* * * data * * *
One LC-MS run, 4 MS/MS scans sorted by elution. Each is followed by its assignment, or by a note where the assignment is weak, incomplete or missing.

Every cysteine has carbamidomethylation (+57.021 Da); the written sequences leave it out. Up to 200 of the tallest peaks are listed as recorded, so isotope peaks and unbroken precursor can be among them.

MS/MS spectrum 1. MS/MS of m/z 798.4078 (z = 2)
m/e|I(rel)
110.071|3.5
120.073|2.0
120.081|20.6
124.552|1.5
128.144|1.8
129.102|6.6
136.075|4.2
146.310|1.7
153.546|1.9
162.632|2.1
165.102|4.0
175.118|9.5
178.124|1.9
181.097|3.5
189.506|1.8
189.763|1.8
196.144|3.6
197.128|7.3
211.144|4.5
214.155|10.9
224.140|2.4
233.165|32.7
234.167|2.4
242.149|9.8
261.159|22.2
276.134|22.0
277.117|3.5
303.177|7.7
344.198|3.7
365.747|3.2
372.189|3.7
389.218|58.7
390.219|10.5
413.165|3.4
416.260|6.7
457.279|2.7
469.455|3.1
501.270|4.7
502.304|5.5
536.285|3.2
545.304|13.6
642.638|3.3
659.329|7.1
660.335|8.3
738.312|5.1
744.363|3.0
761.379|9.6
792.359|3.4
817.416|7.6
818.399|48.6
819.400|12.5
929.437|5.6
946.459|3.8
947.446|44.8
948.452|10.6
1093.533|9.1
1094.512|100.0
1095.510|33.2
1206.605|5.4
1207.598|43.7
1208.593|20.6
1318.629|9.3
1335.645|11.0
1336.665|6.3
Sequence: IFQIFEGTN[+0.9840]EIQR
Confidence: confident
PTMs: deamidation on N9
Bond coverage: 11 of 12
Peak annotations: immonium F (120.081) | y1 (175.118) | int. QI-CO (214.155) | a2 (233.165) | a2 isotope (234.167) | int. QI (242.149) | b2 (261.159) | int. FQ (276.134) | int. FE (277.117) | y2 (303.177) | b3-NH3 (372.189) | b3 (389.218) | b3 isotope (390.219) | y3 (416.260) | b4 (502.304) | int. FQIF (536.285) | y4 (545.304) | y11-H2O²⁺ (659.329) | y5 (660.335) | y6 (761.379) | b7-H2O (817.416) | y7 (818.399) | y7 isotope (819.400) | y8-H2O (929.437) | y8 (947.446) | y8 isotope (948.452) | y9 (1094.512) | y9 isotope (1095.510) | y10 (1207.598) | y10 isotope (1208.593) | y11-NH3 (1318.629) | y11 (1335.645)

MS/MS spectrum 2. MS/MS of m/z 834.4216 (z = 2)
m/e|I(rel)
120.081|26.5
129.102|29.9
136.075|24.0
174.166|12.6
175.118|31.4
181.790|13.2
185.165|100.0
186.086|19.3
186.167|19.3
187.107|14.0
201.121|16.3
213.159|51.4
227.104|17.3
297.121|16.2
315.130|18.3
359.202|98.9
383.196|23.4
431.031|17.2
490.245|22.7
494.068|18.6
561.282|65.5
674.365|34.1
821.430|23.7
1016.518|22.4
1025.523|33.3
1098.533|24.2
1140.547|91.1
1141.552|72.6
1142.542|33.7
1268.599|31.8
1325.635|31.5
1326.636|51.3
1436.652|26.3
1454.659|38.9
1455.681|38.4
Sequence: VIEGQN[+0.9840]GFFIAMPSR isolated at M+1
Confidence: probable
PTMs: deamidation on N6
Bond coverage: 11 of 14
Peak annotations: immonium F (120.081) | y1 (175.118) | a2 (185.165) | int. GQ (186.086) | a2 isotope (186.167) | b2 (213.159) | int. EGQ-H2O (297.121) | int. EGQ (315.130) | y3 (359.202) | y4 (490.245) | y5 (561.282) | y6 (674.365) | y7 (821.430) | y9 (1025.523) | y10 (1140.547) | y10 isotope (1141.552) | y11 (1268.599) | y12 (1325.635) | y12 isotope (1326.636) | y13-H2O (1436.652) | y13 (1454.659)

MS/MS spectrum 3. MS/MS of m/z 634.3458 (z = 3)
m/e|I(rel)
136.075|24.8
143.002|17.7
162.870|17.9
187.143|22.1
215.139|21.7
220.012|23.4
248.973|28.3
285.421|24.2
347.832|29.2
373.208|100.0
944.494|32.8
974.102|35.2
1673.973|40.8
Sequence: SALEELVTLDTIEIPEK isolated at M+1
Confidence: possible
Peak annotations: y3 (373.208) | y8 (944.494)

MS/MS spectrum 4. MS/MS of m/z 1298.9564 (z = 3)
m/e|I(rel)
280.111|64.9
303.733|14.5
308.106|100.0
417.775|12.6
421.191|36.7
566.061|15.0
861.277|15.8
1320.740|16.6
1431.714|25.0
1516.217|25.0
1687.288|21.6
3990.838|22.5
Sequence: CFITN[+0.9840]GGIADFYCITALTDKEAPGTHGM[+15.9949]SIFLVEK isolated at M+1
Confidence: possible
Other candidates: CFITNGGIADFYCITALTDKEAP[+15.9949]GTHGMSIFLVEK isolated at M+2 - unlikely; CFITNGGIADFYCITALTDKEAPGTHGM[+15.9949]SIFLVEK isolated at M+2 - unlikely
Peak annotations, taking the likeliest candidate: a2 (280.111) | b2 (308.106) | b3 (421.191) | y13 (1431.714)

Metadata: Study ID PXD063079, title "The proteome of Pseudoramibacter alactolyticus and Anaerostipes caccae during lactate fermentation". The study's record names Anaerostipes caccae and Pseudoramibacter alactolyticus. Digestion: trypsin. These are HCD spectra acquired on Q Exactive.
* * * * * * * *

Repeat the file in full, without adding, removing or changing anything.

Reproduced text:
One LC-MS run, 4 MS/MS scans sorted by elution. Each is followed by its assignment, or by a note where the assignment is weak, incomplete or missing.

Every cysteine has carbamidomethylation (+57.021 Da); the written sequences leave it out. Up to 200 of the tallest peaks are listed as recorded, so isotope peaks and unbroken precursor can be among them.

MS/MS spectrum 1. MS/MS of m/z 798.4078 (z = 2)
m/e|I(rel)
110.071|3.5
120.073|2.0
120.081|20.6
124.552|1.5
128.144|1.8
129.102|6.6
136.075|4.2
146.310|1.7
153.546|1.9
162.632|2.1
165.102|4.0
175.118|9.5
178.124|1.9
181.097|3.5
189.506|1.8
189.763|1.8
196.144|3.6
197.128|7.3
211.144|4.5
214.155|10.9
224.140|2.4
233.165|32.7
234.167|2.4
242.149|9.8
261.159|22.2
276.134|22.0
277.117|3.5
303.177|7.7
344.198|3.7
365.747|3.2
372.189|3.7
389.218|58.7
390.219|10.5
413.165|3.4
416.260|6.7
457.279|2.7
469.455|3.1
501.270|4.7
502.304|5.5
536.285|3.2
545.304|13.6
642.638|3.3
659.329|7.1
660.335|8.3
738.312|5.1
744.363|3.0
761.379|9.6
792.359|3.4
817.416|7.6
818.399|48.6
819.400|12.5
929.437|5.6
946.459|3.8
947.446|44.8
948.452|10.6
1093.533|9.1
1094.512|100.0
1095.510|33.2
1206.605|5.4
1207.598|43.7
1208.593|20.6
1318.629|9.3
1335.645|11.0
1336.665|6.3
Sequence: IFQIFEGTN[+0.9840]EIQR
Confidence: confident
PTMs: deamidation on N9
Bond coverage: 11 of 12
Peak annotations: immonium F (120.081) | y1 (175.118) | int. QI-CO (214.155) | a2 (233.165) | a2 isotope (234.167) | int. QI (242.149) | b2 (261.159) | int. FQ (276.134) | int. FE (277.117) | y2 (303.177) | b3-NH3 (372.189) | b3 (389.218) | b3 isotope (390.219) | y3 (416.260) | b4 (502.304) | int. FQIF (536.285) | y4 (545.304) | y11-H2O²⁺ (659.329) | y5 (660.335) | y6 (761.379) | b7-H2O (817.416) | y7 (818.399) | y7 isotope (819.400) | y8-H2O (929.437) | y8 (947.446) | y8 isotope (948.452) | y9 (1094.512) | y9 isotope (1095.510) | y10 (1207.598) | y10 isotope (1208.593) | y11-NH3 (1318.629) | y11 (1335.645)

MS/MS spectrum 2. MS/MS of m/z 834.4216 (z = 2)
m/e|I(rel)
120.081|26.5
129.102|29.9
136.075|24.0
174.166|12.6
175.118|31.4
181.790|13.2
185.165|100.0
186.086|19.3
186.167|19.3
187.107|14.0
201.121|16.3
213.159|51.4
227.104|17.3
297.121|16.2
315.130|18.3
359.202|98.9
383.196|23.4
431.031|17.2
490.245|22.7
494.068|18.6
561.282|65.5
674.365|34.1
821.430|23.7
1016.518|22.4
1025.523|33.3
1098.533|24.2
1140.547|91.1
1141.552|72.6
1142.542|33.7
1268.599|31.8
1325.635|31.5
1326.636|51.3
1436.652|26.3
1454.659|38.9
1455.681|38.4
Sequence: VIEGQN[+0.9840]GFFIAMPSR isolated at M+1
Confidence: probable
PTMs: deamidation on N6
Bond coverage: 11 of 14
Peak annotations: immonium F (120.081) | y1 (175.118) | a2 (185.165) | int. GQ (186.086) | a2 isotope (186.167) | b2 (213.159) | int. EGQ-H2O (297.121) | int. EGQ (315.130) | y3 (359.202) | y4 (490.245) | y5 (561.282) | y6 (674.365) | y7 (821.430) | y9 (1025.523) | y10 (1140.547) | y10 isotope (1141.552) | y11 (1268.599) | y12 (1325.635) | y12 isotope (1326.636) | y13-H2O (1436.652) | y13 (1454.659)

MS/MS spectrum 3. MS/MS of m/z 634.3458 (z = 3)
m/e|I(rel)
136.075|24.8
143.002|17.7
162.870|17.9
187.143|22.1
215.139|21.7
220.012|23.4
248.973|28.3
285.421|24.2
347.832|29.2
373.208|100.0
944.494|32.8
974.102|35.2
1673.973|40.8
Sequence: SALEELVTLDTIEIPEK isolated at M+1
Confidence: possible
Peak annotations: y3 (373.208) | y8 (944.494)

MS/MS spectrum 4. MS/MS of m/z 1298.9564 (z = 3)
m/e|I(rel)
280.111|64.9
303.733|14.5
308.106|100.0
417.775|12.6
421.191|36.7
566.061|15.0
861.277|15.8
1320.740|16.6
1431.714|25.0
1516.217|25.0
1687.288|21.6
3990.838|22.5
Sequence: CFITN[+0.9840]GGIADFYCITALTDKEAPGTHGM[+15.9949]SIFLVEK isolated at M+1
Confidence: possible
Other candidates: CFITNGGIADFYCITALTDKEAP[+15.9949]GTHGMSIFLVEK isolated at M+2 - unlikely; CFITNGGIADFYCITALTDKEAPGTHGM[+15.9949]SIFLVEK isolated at M+2 - unlikely
Peak annotations, taking the likeliest candidate: a2 (280.111) | b2 (308.106) | b3 (421.191) | y13 (1431.714)

Metadata: Study ID PXD063079, title "The proteome of Pseudoramibacter alactolyticus and Anaerostipes caccae during lactate fermentation". The study's record names Anaerostipes caccae and Pseudoramibacter alactolyticus. Digestion: trypsin. These are HCD spectra acquired on Q Exactive.